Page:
Dr. Raddy Ramos

Anatomical changes in brain during development and in Parkinson’s Disease:  NYIT undergraduates will be involved in one of several projects that are ongoing in the lab that relate to anatomical (cellular and synaptic) changes that take place in the brain during development as well as Parkinson's disease. These studies employ anatomical methods such as immunohistochemistry in order to visualize unique neuronal types and their synaptic connections. Transgenic mice with fluorescent neurons are used as an additional tool to visualize cells and circuits. Finally, mice with brain malformations or genetic mutation are used as models of neurodevelopmental and neurodegenerative disorders.
Student Project: NYIT students working in the lab will learn general and more specialized histological techniques including tissue sectioning, staining, photomicroscopy, and data analysis. Students who work for several semesters/years may have an opportunity to learn additional techniques such as animal perfusion, brain harvesting, surgery, etc. In addition to learning lab techniques, students will learn the basics of experimental design, hypothesis testing, neuronal development, nervous system disorders, and will get an introduction to reading journal articles. Finally students will learn how to work independently as well as part of a larger team.
Publications: Lipoff DM, Bhambri A, Fokas GJ, Sharma S, Gabel LA, Brumberg JC, Richfield EK, Ramos RL. Neocortical molecular layer heterotopia in substrains of C57BL/6 and C57BL/10 mice. Brain Res. 2011 May 19;1391:36-43.


Dr. David Tegay

Research in the Tegay laboratory is focused on discovering genetic and environmental factors that contribute to the development or variability in severity of a number of heritable medical conditions including Parkinson's disease (PD), Essential Tremor (ET) and Fascioscapulohumeral Muscular Dystrophy (FSHD).
Publications: Levy B, Tegay D, Papenhausen P, Tepperberg J, Nahum O, Tsuchida T, Pletcher BA, Ala-Kokko L, Baker S, Frederick B, Hirschhorn K, Warburton P, Shanske A. Tetrasomy 15q26: a distinct syndrome or Shprintzen-Goldberg syndrome phenocopy? Genet Med. 2012 May 31. doi: 10.1038/gim.2012.54. [Epub ahead of print] 


Dr. German Torres

We are interested in mapping the regional (i.e., local circuit organization) and cellular distribution of D-Dopachrome tautomerase (D-DT) in the human and mouse brain. We are also interested in studying the functional connectivity of D-DT in an animal model of Parkinson's disease.
Student Project: We will be looking at the effects of the novel antidepressant, ketamine, on bacteria biofilm formation. We will also look for specific bacterial genes responsible for cell growth and cell death.  Student responsibilities will include PCR analysis of bacterial genes, In vitro analysis of bacterial cells, microscopy of bacterial cells.

Dr. Alex Vasilyev

Our current research program aims to investigate the role of a novel form of collective cell migration in kidney development and repair.  We use transgenic zebrafish to visualize and explore cellular and molecular mechanisms underlying kidney morphogenesis and regeneration. In our studies, we utilize a variety of techniques including live confocal imaging, surgical, chemical and genetic manipulation, as well as computational modeling. Ultimately, our goal is to identify a set of physical factors that determine functional morphology of the kidney and to develop novel bioengineering approaches to kidney regeneration and organogenesis.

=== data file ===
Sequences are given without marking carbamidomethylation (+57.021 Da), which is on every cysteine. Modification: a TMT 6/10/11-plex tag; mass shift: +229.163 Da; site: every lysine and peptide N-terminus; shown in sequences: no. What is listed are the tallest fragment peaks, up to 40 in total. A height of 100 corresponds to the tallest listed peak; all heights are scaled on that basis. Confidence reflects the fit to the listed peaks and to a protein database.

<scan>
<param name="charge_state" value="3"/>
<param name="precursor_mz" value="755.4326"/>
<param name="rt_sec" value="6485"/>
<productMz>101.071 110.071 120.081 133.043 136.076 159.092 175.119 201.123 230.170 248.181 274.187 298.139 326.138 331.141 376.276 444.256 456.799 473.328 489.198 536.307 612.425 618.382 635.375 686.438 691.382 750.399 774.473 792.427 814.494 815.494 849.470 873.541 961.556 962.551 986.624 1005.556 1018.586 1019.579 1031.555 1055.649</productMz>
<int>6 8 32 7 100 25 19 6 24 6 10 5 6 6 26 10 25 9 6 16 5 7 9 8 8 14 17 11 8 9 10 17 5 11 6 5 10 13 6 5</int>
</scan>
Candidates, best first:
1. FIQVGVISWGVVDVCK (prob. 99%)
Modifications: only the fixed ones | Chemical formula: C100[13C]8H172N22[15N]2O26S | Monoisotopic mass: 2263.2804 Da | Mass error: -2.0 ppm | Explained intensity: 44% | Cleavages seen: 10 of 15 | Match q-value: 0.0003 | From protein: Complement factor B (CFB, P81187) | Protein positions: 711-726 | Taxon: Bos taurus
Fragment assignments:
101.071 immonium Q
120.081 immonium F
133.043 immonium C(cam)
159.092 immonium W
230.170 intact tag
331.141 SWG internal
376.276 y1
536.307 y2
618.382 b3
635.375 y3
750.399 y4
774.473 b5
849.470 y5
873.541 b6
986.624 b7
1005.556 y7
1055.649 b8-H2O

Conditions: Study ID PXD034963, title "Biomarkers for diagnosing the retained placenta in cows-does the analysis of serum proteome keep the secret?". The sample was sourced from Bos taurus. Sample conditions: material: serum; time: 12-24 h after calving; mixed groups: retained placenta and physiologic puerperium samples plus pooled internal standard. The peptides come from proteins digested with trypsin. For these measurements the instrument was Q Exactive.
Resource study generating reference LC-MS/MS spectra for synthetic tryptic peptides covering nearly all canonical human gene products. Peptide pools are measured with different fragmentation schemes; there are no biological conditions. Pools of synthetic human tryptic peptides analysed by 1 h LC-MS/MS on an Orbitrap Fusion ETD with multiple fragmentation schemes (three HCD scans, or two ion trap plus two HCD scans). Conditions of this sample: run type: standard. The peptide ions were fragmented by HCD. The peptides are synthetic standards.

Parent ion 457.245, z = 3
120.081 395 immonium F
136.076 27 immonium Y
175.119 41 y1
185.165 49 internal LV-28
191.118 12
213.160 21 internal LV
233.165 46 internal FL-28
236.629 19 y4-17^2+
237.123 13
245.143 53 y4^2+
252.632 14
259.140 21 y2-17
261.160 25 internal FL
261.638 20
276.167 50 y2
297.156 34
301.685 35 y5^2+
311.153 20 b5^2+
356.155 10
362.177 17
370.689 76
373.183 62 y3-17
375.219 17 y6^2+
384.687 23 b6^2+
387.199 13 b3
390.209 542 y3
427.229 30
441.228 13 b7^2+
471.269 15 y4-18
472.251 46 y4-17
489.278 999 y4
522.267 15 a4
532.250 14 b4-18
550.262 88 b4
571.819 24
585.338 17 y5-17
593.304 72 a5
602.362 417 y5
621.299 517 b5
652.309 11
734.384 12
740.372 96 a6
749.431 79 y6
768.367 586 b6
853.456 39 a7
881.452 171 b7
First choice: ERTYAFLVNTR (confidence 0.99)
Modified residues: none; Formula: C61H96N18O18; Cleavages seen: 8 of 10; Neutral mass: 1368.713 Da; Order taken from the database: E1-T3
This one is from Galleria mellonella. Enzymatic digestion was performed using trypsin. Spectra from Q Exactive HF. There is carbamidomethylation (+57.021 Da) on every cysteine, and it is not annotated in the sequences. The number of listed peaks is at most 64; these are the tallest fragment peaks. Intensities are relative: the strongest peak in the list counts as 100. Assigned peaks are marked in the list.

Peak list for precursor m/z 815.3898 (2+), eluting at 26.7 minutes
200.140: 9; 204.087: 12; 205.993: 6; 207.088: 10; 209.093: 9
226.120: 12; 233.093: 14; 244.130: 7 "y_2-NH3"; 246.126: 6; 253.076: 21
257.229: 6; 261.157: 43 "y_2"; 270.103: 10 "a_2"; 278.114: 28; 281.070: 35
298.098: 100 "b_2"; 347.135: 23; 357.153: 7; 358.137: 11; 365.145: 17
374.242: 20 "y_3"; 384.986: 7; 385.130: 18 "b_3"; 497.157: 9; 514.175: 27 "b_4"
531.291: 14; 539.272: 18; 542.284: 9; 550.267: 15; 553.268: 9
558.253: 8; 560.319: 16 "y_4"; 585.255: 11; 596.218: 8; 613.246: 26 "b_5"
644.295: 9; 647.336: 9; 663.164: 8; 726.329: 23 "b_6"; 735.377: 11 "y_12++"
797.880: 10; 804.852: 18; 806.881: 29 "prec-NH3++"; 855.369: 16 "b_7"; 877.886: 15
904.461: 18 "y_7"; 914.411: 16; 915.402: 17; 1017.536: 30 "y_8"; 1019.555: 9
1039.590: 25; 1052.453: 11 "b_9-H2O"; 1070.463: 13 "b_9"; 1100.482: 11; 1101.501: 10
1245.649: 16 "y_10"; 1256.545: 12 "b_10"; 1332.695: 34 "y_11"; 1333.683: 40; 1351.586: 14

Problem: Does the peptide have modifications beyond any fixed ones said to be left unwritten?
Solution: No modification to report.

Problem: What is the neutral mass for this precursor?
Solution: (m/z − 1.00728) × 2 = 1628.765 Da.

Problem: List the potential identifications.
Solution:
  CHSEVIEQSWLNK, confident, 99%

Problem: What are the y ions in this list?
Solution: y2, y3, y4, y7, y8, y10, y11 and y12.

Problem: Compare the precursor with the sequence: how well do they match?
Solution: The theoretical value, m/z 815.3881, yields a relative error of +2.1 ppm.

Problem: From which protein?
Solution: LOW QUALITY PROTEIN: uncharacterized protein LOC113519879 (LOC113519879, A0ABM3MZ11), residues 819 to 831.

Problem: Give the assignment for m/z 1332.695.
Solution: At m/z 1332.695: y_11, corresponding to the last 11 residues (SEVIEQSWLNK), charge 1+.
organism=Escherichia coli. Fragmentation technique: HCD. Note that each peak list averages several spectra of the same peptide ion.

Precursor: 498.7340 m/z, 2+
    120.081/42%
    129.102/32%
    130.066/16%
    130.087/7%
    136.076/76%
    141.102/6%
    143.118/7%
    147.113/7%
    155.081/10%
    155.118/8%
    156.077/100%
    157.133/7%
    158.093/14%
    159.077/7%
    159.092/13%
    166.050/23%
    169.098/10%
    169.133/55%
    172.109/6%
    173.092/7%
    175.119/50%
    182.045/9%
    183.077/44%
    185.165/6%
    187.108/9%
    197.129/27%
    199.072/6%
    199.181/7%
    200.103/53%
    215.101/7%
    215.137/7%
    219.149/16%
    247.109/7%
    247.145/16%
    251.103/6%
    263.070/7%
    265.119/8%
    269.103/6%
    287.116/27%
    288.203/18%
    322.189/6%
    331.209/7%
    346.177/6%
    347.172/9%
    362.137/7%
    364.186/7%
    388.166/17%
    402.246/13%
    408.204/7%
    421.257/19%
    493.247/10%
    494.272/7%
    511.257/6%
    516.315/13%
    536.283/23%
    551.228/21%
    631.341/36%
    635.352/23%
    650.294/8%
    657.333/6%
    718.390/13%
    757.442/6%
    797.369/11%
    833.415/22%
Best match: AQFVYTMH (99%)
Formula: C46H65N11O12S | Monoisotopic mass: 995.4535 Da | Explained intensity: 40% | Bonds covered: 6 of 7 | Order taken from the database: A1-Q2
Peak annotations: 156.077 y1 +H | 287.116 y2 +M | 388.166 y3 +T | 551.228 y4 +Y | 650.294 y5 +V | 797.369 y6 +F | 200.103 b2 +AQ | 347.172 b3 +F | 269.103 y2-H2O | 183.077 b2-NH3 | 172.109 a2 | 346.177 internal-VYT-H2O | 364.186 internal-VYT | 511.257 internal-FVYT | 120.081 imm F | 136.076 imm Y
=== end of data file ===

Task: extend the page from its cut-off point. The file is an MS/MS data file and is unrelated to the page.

Student Project:  We have one potential position in the lab for a new project aimed to investigate the phylogeny and the evolution of kidney regeneration.  We want to understand why reptilian kidney is fully capable of adding new nephrons (functional units of the kidney) throughout their life, while mammals completely lack this ability. The project will involve histological and immunohistochemical examination of kidneys from different vertebrate species and experiments using zebrafish as a model organism.  
Student Project:  We also have an opening for a mechanically skilled person, who is also fluent in Matlab and Arduino/Processing programming, to work on a project involving kidney cell and organ culture.


Dr. Youhua Zhang

Thyroid hormone replacement therapy on heart failure and atrial fibrillation:  One of my research interests is to study atrioventricular (AV) node electrophysiology, in particular dual pathway AV node electrophysiology. The AV node is the only normal pathway conducting electrical signal from the atria to the ventricles. Although this tiny structure has been discovered for more than 100 years, its electrophysiology remains largely a mystery. By using microelectrode-recording technique, we will record action potentials from different regions of the AV node in vitro. The specific regions to be explored will be guided by a novel dual AV node electrophysiology index discovered by the P.I. 
Publications: Zhang, Youhua, Mazgalev Todor.  AV nodal dual pathway electrophysiology and wenckebach periodicity. J Cardiovasc Electrophysiol. 2011 Nov;22(11):1256-62. doi: 10.1111/j.1540-8167.2011.02068.x. Epub 2011 Apr 13.


Dr. Ely Rabin

Regulation of movement in Parkinson’s Disease:  We compare kinematic measurements of movements of people with Parkinson’s disease to healthy control subjects to learn how Parkinson’s disease affects walking and hand-eye coordination during handwriting.  Recordings of movement are with a VICON kinematic camera system and an ISCAN eye-tracker.  Data is processed with these systems dedicated software and analyzed with MATLAB.
Student Project:  The students will gain experience of computer programming and kinematics data processing and analysis in the context of human-subjects biomedical research. 
Publications: Joanne DiFrancisco-Donoghue, Lamberg EM, Rabin E, Elokda A,Fazzini E, Werner W. Effects of exercise and B vitamins on homocysteine and glutathione in Parkinson's disease. Neurodegenerative Diseases 10:127-134